Unlikely Duo Bonds Over Music

Generation gap? When it comes to music, these performers speak the same language.

Terry Conroy was determined to play matchmaker, even though Glenda Diem was 41 years older than Mark Luckenbill and despite their lackluster response to an introduction. “They didn’t seem very interested,” she acknowledges. Yet, Conroy, a mutual friend, knew they’d be a perfect fit. “I persisted, and I finally got them to meet in person.” Her resolve paid off. Today, Diem and Luckenbill are making beautiful music together. Literally. Diem, a guitarist and singer with rock-’n’-roll roots, and Luckenbill, who graduated with a degree in vocal performance from the University of Maryland, perform in the Rehoboth Beach area. Although their backgrounds are disparate, their collaboration has given each a sense of purpose.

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A science and math teacher for 34 years, Diem was back to sharing her knowledge at what was a dark time in her life. “I was just finishing radiation [for breast cancer], and I was somewhere between being wiped out and run over by a bus emotionally,” she says. “Playing with Mark took my focus off my life at the time and put it on helping him.”Luckenbill, who performs with Act 1 Productions, a Shoemakersville, Pa.-based traveling theater group, is learning about performing in restaurants and clubs versus a full-scale production. “It’s a good opportunity for me to gain new experiences,” he says. Both showed an interest in music at a young age, but they pursued it on different paths. The younger of two children, Luckenbill grew up near Reading, Pa. He hummed and sang so much as a baby that he started voice lessons at an early age. His parents also encouraged him to pursue theater and music in school. He attended the Pennsylvania Governor’s School for the Performing Arts and was an artist-in-residence at Lehigh University. At the University of Maryland, he studied voice, particularly operatic performance. A recipient of five scholarships, Luckenbill has performed with the National Symphony Orchestra at the Kennedy Center, and he sang “God Bless America” before more than 40,000 people at a Philadelphia Phillies game. The savvy social media user has 6,000 followers on Instagram and performs weekly online.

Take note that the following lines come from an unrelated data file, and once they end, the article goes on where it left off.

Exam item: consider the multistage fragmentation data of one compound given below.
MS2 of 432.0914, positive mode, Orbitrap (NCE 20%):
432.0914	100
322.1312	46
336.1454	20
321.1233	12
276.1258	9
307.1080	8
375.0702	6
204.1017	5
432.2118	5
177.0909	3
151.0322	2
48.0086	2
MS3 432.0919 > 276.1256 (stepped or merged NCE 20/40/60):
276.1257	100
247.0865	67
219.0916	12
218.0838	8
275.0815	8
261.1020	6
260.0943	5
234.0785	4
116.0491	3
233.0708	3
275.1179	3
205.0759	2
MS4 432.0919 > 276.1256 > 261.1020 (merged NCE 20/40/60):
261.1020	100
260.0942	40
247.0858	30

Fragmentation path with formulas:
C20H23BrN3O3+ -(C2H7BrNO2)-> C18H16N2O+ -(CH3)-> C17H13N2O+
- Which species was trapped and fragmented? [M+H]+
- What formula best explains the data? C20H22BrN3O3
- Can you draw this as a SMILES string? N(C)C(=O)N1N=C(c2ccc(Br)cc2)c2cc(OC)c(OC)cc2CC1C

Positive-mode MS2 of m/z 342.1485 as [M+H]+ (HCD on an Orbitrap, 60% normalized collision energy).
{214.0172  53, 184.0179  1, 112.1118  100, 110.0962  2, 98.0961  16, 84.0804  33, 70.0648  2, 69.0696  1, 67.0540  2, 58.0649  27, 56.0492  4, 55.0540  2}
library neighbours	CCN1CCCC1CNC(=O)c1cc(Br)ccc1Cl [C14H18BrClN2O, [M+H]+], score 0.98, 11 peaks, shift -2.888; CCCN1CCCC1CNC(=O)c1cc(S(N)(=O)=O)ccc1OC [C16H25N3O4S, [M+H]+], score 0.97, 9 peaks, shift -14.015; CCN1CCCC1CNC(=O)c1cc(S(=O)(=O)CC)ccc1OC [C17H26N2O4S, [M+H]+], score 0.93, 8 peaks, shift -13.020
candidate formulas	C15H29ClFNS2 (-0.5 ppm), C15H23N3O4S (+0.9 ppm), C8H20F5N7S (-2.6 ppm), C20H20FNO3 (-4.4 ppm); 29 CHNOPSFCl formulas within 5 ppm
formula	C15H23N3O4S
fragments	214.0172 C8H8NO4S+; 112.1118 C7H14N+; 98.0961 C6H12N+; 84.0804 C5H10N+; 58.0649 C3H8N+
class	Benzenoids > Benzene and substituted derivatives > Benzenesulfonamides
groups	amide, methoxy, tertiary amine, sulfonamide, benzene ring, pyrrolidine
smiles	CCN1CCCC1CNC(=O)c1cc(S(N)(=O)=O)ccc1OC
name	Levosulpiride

Diem grew up in Piscataway, N.J., just outside New York. The oldest of four, she got a “baby guitar” when she was 7. “I thought I was playing then, but I wasn’t,” she recalls. When she was 9, she started taking lessons, and by time she was in junior high school, she was performing at school dances. In high school, her all-girl band, Girlie Action, auditioned for a gig in the Village Music Hall in New York and was hired that same day. “That opened up my career,” she says. It was the mid-to-late 1960s, and The Lovin’ Spoonful, The Kinks, The Animals and The Rolling Stones all played the area. “It was an education,” Diem says. But not one she wanted to share with her parents. The lead singer in Girlie Action had her license, and she drove the band to the city, which was a half-hour drive from home. “My father said: ‘You go to more pajama parties than anyone I know,’” she recalls. One early Saturday morning, her father caught her sneaking in. She confessed. “I hope it’s lucrative,” said her father, who agreed not to tell her mother. It was. Diem earned enough to pay for her college tuition. She decided on college after her band mates got heavily into drugs and alcohol. “It wasn’t a good scene,” she says. “I decided to get a regular job.”